The editorial in today’s Daily Star discusses Interior Minister Ziad Baroud’s order authorizing “personnel at his ministry to grant any request to have confessional identity removed from one’s official file at civil registries across the country…”
This is a very significant move, yet another feather in the activist minister’s cap. As the editorial goes on to say, it represents “a long-overdue first stage toward meeting a key term of the Taif Accord, which ended Lebanon’s 1975-1990 Civil War: preparing for the abolition of sectarianism.” I support the minister’s initiative and look forward to visiting a civil registry to perform this operation. I’m hoping that it will involve some kind of purification ritual, something akin to wading into a secularist mikveh or swearing on a copy of The Origin of Species, but it will probably just amount to standing around in a smoky waiting room and being told after three hours to come back the next day. For once in my life, I probably won’t mind.
Just to play devil’s advocate, though, let’s compare this initiative to a similar one that surfaced a few years ago to create a “nineteenth sect”, namely the non-sectarian sect. The idea was that people who did not identify with their particular sect could join this one, and eventually, over time, their numbers would grow to the point that they could begin to demand proportional representation for their “non-sectarian sect” within the government.
At the time, my problem with the 19th-sect initiative was that it seemed to further entrench the sectarian model by virtue of the fact that it did not propose abolishing it altogether, but rather creating one more fish in a sea of confessional identities. Upon reflection, however, I don’t really see how the no-sect initiative is actually different. It creates a 19th category, just like the 19th-sect initiative, which will raise the same questions and concerns, for example:
1. How will a member of either the 19th sect or the zero sect (let’s call them 19′ers and 0′ers) aspire to any governmental or municipal position that is traditionally given to a member of a particular sect? How will they be able to run for parliament, when the Ta’if Accord says nothing about 19′ers or 0′ers?
2. What is the legal status associated with the act of leaving one’s sect, from the perspective of religious law? I think it is perfectly straightforward to make the argument that removing one’s confessional identity from an official file does not amount to renouncing one’s faith, however I can also imagine that many people would be uneasy about doing so without an explicit statement along these lines from a religious authority. What interest would such an authority have, however, in making such a statement if it meant that people would drop their sectarian affiliation?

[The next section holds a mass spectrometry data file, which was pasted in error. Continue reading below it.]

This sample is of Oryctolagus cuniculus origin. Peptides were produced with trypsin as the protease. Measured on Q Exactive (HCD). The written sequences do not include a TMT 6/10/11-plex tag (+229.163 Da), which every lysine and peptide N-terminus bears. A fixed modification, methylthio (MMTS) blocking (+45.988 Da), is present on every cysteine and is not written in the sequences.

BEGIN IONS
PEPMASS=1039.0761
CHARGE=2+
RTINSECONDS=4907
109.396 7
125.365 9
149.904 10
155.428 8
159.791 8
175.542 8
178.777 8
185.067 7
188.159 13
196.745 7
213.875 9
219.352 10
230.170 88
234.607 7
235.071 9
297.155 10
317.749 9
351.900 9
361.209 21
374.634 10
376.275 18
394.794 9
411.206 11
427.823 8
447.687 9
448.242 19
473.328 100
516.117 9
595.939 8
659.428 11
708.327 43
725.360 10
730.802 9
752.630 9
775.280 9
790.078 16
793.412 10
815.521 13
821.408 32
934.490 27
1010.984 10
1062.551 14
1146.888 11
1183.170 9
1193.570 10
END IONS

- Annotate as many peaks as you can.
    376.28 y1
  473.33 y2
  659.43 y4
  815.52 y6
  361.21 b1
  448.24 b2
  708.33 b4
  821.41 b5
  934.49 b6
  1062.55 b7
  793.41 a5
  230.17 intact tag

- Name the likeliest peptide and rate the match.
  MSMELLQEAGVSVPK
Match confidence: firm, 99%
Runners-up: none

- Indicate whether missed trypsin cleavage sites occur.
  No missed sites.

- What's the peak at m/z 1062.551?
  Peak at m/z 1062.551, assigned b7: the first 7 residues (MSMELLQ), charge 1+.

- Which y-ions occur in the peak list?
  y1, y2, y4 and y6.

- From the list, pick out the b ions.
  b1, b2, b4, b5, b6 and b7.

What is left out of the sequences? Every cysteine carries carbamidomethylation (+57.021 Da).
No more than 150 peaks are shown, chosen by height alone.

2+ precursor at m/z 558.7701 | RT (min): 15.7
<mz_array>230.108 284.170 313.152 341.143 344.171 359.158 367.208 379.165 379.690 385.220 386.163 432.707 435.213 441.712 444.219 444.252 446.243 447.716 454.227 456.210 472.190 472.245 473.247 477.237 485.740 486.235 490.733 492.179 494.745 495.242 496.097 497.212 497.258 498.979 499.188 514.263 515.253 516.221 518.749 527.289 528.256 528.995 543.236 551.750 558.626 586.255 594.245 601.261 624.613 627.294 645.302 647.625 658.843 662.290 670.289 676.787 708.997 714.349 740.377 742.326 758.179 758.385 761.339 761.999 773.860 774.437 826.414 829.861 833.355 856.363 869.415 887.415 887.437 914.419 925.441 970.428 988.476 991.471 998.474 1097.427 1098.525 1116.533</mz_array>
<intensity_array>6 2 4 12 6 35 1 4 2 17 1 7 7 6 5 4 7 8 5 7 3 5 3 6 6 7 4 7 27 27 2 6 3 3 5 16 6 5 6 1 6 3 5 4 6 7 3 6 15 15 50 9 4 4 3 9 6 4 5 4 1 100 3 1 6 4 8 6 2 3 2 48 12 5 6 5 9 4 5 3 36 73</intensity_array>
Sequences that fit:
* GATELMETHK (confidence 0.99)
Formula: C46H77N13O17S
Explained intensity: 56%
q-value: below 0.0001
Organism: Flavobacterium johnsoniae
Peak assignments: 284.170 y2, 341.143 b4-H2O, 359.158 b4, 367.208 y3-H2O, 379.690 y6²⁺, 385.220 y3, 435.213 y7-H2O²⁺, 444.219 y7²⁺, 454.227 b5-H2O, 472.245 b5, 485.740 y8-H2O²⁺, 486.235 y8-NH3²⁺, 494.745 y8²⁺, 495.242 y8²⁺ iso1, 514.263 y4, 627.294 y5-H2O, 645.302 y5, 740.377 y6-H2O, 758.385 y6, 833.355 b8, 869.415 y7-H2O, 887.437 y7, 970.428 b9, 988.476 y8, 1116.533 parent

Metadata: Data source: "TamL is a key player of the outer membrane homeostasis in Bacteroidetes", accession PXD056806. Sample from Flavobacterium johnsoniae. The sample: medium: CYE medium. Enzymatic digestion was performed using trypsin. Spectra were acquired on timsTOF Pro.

3. What happens if the people who choose to join the 19′ers or 0′ers come disproportionally from one sect? In other words, if 300,000 people decide to become 19′ers or 0′ers and the vast majority of them are Greek Orthodox or Shiite, this will tip the confessional balance of the country, raising questions about the proportional distribution of governmental positions.
4. I know what you’re thinking… people are already raising questions about the proportional distribution of governmental positions, and with good reason. The best estimates put the Shiites in Lebanon at around 40%, while they hold only 21% of parliament seats. Meanwhile, Christians probably represent around 30% of the population, while holding 50% of the seats. This leads us to our final problem, which derives from the first and the third. If 19′ers/0′ers accumulate enough numbers to the point where they can start making an argument from proportionality to be included in the government, what is to prevent anyone else from making the same argument? In other words, if we’re going to start counting, then let’s count everybody.
The simple conclusion to be drawn from all of this — and I don’t doubt that Minister Baroud, like many others, has already thought dozens of steps beyond it — is that while such initiatives are good first steps, they will not suffice. Their chief virtue is to nudge the country in the direction of a precipice, but many more reforms and insititutional mechanisms will be needed in order to make the leap of faith. As we saw in the case of General Michel Aoun — who returned to Lebanon in 2005 as a champion of secularism, and then returned from Syria in 2008 as the leader of the Eastern Christians — sectarianism is so deeply ingrained our society that even the most fervent secularists have to wear their sectarian affiliations on their sleeves to survive in Lebanese politics.